Thu, Jan 10, 2019 - Page 9 News List

Cyberwar is quietly being managed in ‘meetings with vodka’

By Eli Lake  /  Bloomberg Opinion

The Chinese delegation included Chen Zhimin (陳智敏), a senior member of the Chinese Communist Party and a former top official in his country’s cyberspace agency.

One exercise at the meetings was a simulated response to a hypothetical cyberattack.

Kanuck said that he does not read his counterparts the riot act; he knows his interlocutors have intimate knowledge of their own country’s cyberoperations against the West.

Rather, Kanuck said that he wants to learn how China and Russia understand cyberconflict in general.

Nigel Inkster, who worked for British intelligence for more than 30 years and has participated in the conferences, said that the meetings are also useful for more specific knowledge.

“We see how people react to certain things, certain proposals,” he said. “Later at night, after a few drinks and a good dinner, people might be more forthcoming.”

One insight Western participants have gleaned is the different emphases of the US and its rivals.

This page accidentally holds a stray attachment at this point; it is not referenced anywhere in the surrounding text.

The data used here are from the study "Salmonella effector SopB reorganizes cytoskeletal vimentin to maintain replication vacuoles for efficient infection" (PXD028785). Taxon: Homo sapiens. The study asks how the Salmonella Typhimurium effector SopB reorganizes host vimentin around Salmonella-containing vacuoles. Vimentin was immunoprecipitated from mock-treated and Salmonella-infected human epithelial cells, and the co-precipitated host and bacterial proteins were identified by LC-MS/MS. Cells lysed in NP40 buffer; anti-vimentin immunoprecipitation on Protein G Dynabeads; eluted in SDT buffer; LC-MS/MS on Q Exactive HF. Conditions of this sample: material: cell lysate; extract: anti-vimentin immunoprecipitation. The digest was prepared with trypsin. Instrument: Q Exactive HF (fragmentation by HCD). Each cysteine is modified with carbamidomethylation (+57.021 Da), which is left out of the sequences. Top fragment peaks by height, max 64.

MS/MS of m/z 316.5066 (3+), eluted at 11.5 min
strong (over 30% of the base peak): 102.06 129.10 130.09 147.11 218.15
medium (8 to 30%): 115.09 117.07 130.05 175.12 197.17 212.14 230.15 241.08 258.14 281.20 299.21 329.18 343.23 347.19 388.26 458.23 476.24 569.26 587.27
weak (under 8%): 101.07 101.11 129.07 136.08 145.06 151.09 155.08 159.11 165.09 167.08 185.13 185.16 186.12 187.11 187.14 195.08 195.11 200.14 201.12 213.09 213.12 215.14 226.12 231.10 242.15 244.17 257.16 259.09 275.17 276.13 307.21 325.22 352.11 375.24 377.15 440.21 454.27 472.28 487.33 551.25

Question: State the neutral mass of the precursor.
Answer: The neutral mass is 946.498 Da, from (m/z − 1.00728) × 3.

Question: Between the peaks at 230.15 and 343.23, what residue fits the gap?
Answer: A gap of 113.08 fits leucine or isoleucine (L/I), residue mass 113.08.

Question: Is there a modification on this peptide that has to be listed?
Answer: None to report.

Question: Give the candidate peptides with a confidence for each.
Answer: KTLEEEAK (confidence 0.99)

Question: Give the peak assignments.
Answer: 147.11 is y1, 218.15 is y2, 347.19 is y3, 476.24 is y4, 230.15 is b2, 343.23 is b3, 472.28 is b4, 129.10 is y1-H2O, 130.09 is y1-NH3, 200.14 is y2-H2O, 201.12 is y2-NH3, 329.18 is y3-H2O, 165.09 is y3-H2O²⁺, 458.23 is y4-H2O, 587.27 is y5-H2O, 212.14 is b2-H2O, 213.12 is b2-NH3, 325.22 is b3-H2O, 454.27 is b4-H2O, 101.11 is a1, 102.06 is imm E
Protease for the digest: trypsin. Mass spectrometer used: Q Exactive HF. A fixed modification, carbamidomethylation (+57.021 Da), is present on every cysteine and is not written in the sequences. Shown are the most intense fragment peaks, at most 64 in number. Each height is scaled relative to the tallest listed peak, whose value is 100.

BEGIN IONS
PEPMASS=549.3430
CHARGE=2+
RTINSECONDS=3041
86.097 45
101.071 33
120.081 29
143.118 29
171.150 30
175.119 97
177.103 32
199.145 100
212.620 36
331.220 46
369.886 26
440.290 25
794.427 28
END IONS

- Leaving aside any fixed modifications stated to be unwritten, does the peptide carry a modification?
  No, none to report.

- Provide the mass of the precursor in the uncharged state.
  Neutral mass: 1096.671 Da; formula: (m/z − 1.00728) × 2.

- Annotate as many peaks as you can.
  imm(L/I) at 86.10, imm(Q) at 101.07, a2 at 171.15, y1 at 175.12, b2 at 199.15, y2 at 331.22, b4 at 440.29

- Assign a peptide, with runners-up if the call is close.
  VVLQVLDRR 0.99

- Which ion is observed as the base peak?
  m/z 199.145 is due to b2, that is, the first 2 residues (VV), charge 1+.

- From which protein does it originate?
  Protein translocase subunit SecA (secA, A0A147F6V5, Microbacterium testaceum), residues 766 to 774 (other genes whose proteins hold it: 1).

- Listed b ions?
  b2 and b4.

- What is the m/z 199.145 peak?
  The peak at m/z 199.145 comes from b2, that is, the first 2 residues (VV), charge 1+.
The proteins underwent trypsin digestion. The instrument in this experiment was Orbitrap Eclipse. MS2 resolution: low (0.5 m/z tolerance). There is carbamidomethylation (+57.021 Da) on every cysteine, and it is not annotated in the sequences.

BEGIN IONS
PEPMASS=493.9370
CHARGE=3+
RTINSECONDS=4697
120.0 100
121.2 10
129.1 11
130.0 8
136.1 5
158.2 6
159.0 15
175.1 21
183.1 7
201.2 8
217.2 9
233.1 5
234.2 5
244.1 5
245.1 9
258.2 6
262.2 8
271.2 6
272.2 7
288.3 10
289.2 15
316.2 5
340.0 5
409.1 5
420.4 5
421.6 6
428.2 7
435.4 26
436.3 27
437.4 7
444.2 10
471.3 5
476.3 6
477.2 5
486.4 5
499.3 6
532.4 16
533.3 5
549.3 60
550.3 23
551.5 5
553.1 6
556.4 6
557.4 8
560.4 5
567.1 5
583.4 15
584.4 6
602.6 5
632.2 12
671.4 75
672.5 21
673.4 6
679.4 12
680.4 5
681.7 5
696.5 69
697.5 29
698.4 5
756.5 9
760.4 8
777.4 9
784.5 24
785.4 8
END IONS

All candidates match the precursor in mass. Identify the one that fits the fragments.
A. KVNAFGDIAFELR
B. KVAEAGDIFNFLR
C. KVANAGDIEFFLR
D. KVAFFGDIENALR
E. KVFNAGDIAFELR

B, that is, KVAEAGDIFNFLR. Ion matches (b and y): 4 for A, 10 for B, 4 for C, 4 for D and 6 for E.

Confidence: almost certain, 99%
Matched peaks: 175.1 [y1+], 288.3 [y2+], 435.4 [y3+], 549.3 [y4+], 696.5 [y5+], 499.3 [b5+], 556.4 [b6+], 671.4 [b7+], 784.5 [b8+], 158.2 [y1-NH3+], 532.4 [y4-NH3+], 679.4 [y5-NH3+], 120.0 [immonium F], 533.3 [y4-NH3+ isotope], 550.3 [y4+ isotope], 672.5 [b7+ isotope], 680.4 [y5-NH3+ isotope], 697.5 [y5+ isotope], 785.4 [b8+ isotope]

The US focuses on “protecting the pipes so the Internet remains functional,” Kanuck said.

Meanwhile, Russia and China “are extremely focused on the content that transits those pipes,” he said, adding that they tend to focus on the ability of foreign actors to use the Internet to influence public opinion.

Rafal Rohozinksi, a senior fellow at the IISS, put it like this: “We complain: ‘Why can’t you give us access to or arrest an individual who operates a command-and-control server in Saint Petersburg?’ Russians will say: ‘Why won’t you take down this Chechen-operated Web site that sends information into Russia contrary to our laws?’”

It is a valuable perspective for Americans to know. While analysts in Washington have focused on Russian disinformation and its efforts to influence US politics, their counterparts in Russia believe the West has been doing the same thing to Russia for years.

At the same time, this perspective also reveals the limits to these “meetings with vodka”: They can increase understanding, thereby making conflict more predictable, but this kind of diplomacy cannot end cyberwar.

When or if US officials have a chance to take these talks to the next stage — including vodka, but also people with the authority to change policy — they should be careful not to validate or enable Russian and Chinese censorship.

Everyone wants want cyberpeace in our time, but not at the price of helping authoritarians silence digital dissent.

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